IF YOU OWN a computer, odds are you don't use it for financial transactions. Only a tiny fraction of us are shopping, investing or banking on line. What transactions there are tend to be over private lines rather than over the Internet.
All that is going to change. The Net supported an estimated $200 million in commerce last year. Five years from now, that's going to look like pocket change. Already, there's a bank that exists entirely on line: Security First Network Bank (www.sfnb.com) -- and it offers attractively high rates on certificates of deposit.
Two problems held Net commerce back: access and security. Both are rapidly being solved.
The World Wide Web created access, by organizing vendors into storefronts with addresses. To locate a product or service, you go through a Web "browser," such as Netscape Navigator or Microsoft Internet Explorer. They've made it possible to have electronic Yellow Pages. You can ask for "bookstores" and get a description of 500 sites, along with their Internet addresses.
Security is the scary part. When you type in your credit-card number, is someone waiting to grab it? We've all read headline stories about computer-network thieves, like the hacker in Russia whose gang lifted $400,000 from Citibank. Don't let such incidents put you off. When prudently used, the Net today is safe enough. Citibank made its customers whole, as it would after any heist. You're at greater risk when you hand your credit card to a waiter than when you use it to shop by computer, provided that your electronic business is handled entirely in code.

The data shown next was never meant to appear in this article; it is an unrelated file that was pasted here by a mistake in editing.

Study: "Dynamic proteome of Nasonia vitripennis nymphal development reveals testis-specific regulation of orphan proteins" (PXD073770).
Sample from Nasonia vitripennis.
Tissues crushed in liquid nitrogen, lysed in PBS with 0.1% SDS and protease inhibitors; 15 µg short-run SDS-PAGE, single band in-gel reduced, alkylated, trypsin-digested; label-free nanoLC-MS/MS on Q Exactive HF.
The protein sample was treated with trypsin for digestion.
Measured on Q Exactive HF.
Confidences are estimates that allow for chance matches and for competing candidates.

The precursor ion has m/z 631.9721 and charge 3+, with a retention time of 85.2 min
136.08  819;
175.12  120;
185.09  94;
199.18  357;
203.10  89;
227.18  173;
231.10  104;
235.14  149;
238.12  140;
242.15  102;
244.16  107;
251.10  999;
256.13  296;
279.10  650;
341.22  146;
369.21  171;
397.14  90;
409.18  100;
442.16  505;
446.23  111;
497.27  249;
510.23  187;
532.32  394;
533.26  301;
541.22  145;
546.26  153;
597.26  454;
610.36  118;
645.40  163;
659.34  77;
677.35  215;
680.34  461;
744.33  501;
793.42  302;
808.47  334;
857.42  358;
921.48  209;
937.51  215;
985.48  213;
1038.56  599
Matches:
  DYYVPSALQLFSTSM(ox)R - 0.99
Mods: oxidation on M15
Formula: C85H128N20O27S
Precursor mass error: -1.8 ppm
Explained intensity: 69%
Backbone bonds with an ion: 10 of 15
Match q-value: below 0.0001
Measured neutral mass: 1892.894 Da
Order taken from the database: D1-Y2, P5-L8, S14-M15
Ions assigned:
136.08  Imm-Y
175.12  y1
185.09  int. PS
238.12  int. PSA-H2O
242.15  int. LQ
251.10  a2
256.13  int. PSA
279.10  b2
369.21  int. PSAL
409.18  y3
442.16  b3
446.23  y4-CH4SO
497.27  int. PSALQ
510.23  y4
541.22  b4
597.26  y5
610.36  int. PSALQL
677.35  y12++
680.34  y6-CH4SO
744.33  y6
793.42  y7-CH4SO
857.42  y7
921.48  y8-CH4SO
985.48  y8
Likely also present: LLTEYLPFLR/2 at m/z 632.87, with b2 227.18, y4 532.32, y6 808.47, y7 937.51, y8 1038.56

How do you know if you're transacting business in code? If you're using Netscape Navigator, look for a picture of a key in the lower corner of your screen. Unsecure connections display a broken key; secure connections, a whole one. With Internet Explorer, a lock pops up when the line is safe.
No security expert I consulted would do a credit-card transaction over an open line. But they all did point out that you're liable for only $50 in unauthorized charges if your card number is grabbed. But even if you do business on an encrypted line, how secure is it, really? This is two questions, not one. How impenetrable is the code, and how do you know that the business you called is a real business, not a teen-age hacker ring?
Security experts say that, at present, encryption is looking pretty strong. Some codes seem almost unbreakable. Others aren't worth the time and cost that deciphering them would take.
Even with strong codes, however, a vendor can carelessly violate its own security system. "We're just waiting for the massive fraud that takes down a brokerage house or Internet company," says security expert Peter G. Neumann of SRI International in Menlo Park, Calif. Fortunately, bank and brokerage accounts offer other layers of protection. Your losses may be reimbursed by federal deposit insurance or the Securities Investor Protection Corp.
To try to give people confidence in who's at the other end of the wire, the Net has developed what it calls "certification." A trusted firm certifies that Security First Network Bank is indeed the bank, and issues it an online ID. If the certifier errs, it may be liable for any money you lose. Netscape users can find a firm's certificate by clicking on the little picture of the key. Internet Explorers should search "File." In the future, you may have to get your own certified ID.
In about six months, you'll start seeing transactions protected by a new system called SET. It lets you charge things to a credit card without showing anyone the number. That should foil today's online "sniffers" that steal card numbers electronically. Your number will also be hidden from dishonest merchants.
Then there's S/MIME, coming up by the end of the year. S/MIME lets customers send encrypted e-mail (orders, letters, invoices) that reproduce in a standard way on any machine. That is expected to give Internet commerce an enormous boost.
The weakest point in the Net today isn't the infrastructure, it's you. World-class encryption won't help the klutzes who post their passwords on their computers or leave the workplace without logging off.
Write to Jane Bryant Quinn at: Newsweek, 444 Madison Ave., 18th floor, New York, N.Y. 10022.
Pub Date: 11/18/96